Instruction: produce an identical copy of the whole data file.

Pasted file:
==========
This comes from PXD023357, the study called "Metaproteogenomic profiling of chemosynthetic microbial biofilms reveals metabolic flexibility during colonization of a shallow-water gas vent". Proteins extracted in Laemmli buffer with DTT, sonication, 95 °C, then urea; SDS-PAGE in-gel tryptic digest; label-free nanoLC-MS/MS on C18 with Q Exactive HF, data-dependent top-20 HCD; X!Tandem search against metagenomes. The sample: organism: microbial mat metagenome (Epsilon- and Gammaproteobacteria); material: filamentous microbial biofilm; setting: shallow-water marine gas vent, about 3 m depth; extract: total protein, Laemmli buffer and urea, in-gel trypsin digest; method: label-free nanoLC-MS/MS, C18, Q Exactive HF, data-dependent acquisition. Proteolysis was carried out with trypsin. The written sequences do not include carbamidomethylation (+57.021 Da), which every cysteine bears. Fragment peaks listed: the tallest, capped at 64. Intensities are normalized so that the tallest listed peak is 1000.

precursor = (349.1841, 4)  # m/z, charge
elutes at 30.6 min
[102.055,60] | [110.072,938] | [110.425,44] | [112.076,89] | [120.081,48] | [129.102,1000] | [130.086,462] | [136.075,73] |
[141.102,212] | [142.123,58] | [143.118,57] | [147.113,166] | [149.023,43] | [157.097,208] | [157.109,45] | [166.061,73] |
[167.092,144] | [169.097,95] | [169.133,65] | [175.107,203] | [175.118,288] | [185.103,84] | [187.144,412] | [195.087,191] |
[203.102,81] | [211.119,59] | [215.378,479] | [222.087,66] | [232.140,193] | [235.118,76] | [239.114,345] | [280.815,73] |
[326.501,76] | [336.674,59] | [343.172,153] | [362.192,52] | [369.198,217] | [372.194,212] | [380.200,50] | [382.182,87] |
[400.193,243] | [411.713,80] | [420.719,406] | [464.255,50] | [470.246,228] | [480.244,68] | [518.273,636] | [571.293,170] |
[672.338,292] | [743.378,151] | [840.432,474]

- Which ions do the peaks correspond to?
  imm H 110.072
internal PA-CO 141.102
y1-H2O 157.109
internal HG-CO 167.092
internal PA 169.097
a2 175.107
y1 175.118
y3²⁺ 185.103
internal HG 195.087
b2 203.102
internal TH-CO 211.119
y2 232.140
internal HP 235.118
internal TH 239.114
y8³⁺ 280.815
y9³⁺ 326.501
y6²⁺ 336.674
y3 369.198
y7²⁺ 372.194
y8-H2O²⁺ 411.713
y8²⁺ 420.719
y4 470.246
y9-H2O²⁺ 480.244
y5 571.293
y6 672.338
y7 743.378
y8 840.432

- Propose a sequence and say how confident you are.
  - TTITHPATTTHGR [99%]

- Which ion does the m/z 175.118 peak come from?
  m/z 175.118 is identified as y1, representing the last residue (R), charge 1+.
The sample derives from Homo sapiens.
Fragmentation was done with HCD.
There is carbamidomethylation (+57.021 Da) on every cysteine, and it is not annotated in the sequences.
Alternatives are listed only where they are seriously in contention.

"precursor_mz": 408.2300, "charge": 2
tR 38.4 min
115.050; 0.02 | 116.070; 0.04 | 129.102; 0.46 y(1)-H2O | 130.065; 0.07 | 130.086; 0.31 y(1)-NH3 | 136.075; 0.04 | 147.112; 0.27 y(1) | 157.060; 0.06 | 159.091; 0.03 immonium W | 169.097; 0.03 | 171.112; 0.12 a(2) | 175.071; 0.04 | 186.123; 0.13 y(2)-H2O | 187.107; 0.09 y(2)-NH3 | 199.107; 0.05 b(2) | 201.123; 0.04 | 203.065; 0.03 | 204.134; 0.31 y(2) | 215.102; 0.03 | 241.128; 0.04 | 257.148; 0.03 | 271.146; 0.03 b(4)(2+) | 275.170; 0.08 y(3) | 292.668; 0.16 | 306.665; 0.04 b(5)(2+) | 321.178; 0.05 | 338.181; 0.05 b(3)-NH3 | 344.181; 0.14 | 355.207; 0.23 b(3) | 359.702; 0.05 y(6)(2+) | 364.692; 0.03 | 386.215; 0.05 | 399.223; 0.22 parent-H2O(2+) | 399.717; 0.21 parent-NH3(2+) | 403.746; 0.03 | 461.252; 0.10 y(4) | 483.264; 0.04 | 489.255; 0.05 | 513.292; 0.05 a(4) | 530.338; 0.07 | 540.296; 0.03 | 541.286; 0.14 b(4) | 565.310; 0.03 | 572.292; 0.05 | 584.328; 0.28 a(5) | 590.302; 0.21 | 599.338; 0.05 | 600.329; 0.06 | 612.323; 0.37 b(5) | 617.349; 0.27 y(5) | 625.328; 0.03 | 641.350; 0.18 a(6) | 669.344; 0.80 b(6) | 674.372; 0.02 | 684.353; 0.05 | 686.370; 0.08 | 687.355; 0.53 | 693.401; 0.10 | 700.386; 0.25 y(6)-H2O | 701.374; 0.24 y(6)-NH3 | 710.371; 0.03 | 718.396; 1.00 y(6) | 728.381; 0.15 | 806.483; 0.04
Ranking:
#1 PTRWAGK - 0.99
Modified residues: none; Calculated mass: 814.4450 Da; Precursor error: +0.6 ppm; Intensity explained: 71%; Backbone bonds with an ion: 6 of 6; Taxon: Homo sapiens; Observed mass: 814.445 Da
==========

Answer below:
This comes from PXD023357, the study called "Metaproteogenomic profiling of chemosynthetic microbial biofilms reveals metabolic flexibility during colonization of a shallow-water gas vent". Proteins extracted in Laemmli buffer with DTT, sonication, 95 °C, then urea; SDS-PAGE in-gel tryptic digest; label-free nanoLC-MS/MS on C18 with Q Exactive HF, data-dependent top-20 HCD; X!Tandem search against metagenomes. The sample: organism: microbial mat metagenome (Epsilon- and Gammaproteobacteria); material: filamentous microbial biofilm; setting: shallow-water marine gas vent, about 3 m depth; extract: total protein, Laemmli buffer and urea, in-gel trypsin digest; method: label-free nanoLC-MS/MS, C18, Q Exactive HF, data-dependent acquisition. Proteolysis was carried out with trypsin. The written sequences do not include carbamidomethylation (+57.021 Da), which every cysteine bears. Fragment peaks listed: the tallest, capped at 64. Intensities are normalized so that the tallest listed peak is 1000.

precursor = (349.1841, 4)  # m/z, charge
elutes at 30.6 min
[102.055,60] | [110.072,938] | [110.425,44] | [112.076,89] | [120.081,48] | [129.102,1000] | [130.086,462] | [136.075,73] |
[141.102,212] | [142.123,58] | [143.118,57] | [147.113,166] | [149.023,43] | [157.097,208] | [157.109,45] | [166.061,73] |
[167.092,144] | [169.097,95] | [169.133,65] | [175.107,203] | [175.118,288] | [185.103,84] | [187.144,412] | [195.087,191] |
[203.102,81] | [211.119,59] | [215.378,479] | [222.087,66] | [232.140,193] | [235.118,76] | [239.114,345] | [280.815,73] |
[326.501,76] | [336.674,59] | [343.172,153] | [362.192,52] | [369.198,217] | [372.194,212] | [380.200,50] | [382.182,87] |
[400.193,243] | [411.713,80] | [420.719,406] | [464.255,50] | [470.246,228] | [480.244,68] | [518.273,636] | [571.293,170] |
[672.338,292] | [743.378,151] | [840.432,474]

- Which ions do the peaks correspond to?
  imm H 110.072
internal PA-CO 141.102
y1-H2O 157.109
internal HG-CO 167.092
internal PA 169.097
a2 175.107
y1 175.118
y3²⁺ 185.103
internal HG 195.087
b2 203.102
internal TH-CO 211.119
y2 232.140
internal HP 235.118
internal TH 239.114
y8³⁺ 280.815
y9³⁺ 326.501
y6²⁺ 336.674
y3 369.198
y7²⁺ 372.194
y8-H2O²⁺ 411.713
y8²⁺ 420.719
y4 470.246
y9-H2O²⁺ 480.244
y5 571.293
y6 672.338
y7 743.378
y8 840.432

- Propose a sequence and say how confident you are.
  - TTITHPATTTHGR [99%]

- Which ion does the m/z 175.118 peak come from?
  m/z 175.118 is identified as y1, representing the last residue (R), charge 1+.
The sample derives from Homo sapiens.
Fragmentation was done with HCD.
There is carbamidomethylation (+57.021 Da) on every cysteine, and it is not annotated in the sequences.
Alternatives are listed only where they are seriously in contention.

"precursor_mz": 408.2300, "charge": 2
tR 38.4 min
115.050; 0.02 | 116.070; 0.04 | 129.102; 0.46 y(1)-H2O | 130.065; 0.07 | 130.086; 0.31 y(1)-NH3 | 136.075; 0.04 | 147.112; 0.27 y(1) | 157.060; 0.06 | 159.091; 0.03 immonium W | 169.097; 0.03 | 171.112; 0.12 a(2) | 175.071; 0.04 | 186.123; 0.13 y(2)-H2O | 187.107; 0.09 y(2)-NH3 | 199.107; 0.05 b(2) | 201.123; 0.04 | 203.065; 0.03 | 204.134; 0.31 y(2) | 215.102; 0.03 | 241.128; 0.04 | 257.148; 0.03 | 271.146; 0.03 b(4)(2+) | 275.170; 0.08 y(3) | 292.668; 0.16 | 306.665; 0.04 b(5)(2+) | 321.178; 0.05 | 338.181; 0.05 b(3)-NH3 | 344.181; 0.14 | 355.207; 0.23 b(3) | 359.702; 0.05 y(6)(2+) | 364.692; 0.03 | 386.215; 0.05 | 399.223; 0.22 parent-H2O(2+) | 399.717; 0.21 parent-NH3(2+) | 403.746; 0.03 | 461.252; 0.10 y(4) | 483.264; 0.04 | 489.255; 0.05 | 513.292; 0.05 a(4) | 530.338; 0.07 | 540.296; 0.03 | 541.286; 0.14 b(4) | 565.310; 0.03 | 572.292; 0.05 | 584.328; 0.28 a(5) | 590.302; 0.21 | 599.338; 0.05 | 600.329; 0.06 | 612.323; 0.37 b(5) | 617.349; 0.27 y(5) | 625.328; 0.03 | 641.350; 0.18 a(6) | 669.344; 0.80 b(6) | 674.372; 0.02 | 684.353; 0.05 | 686.370; 0.08 | 687.355; 0.53 | 693.401; 0.10 | 700.386; 0.25 y(6)-H2O | 701.374; 0.24 y(6)-NH3 | 710.371; 0.03 | 718.396; 1.00 y(6) | 728.381; 0.15 | 806.483; 0.04
Ranking:
#1 PTRWAGK - 0.99
Modified residues: none; Calculated mass: 814.4450 Da; Precursor error: +0.6 ppm; Intensity explained: 71%; Backbone bonds with an ion: 6 of 6; Taxon: Homo sapiens; Observed mass: 814.445 Da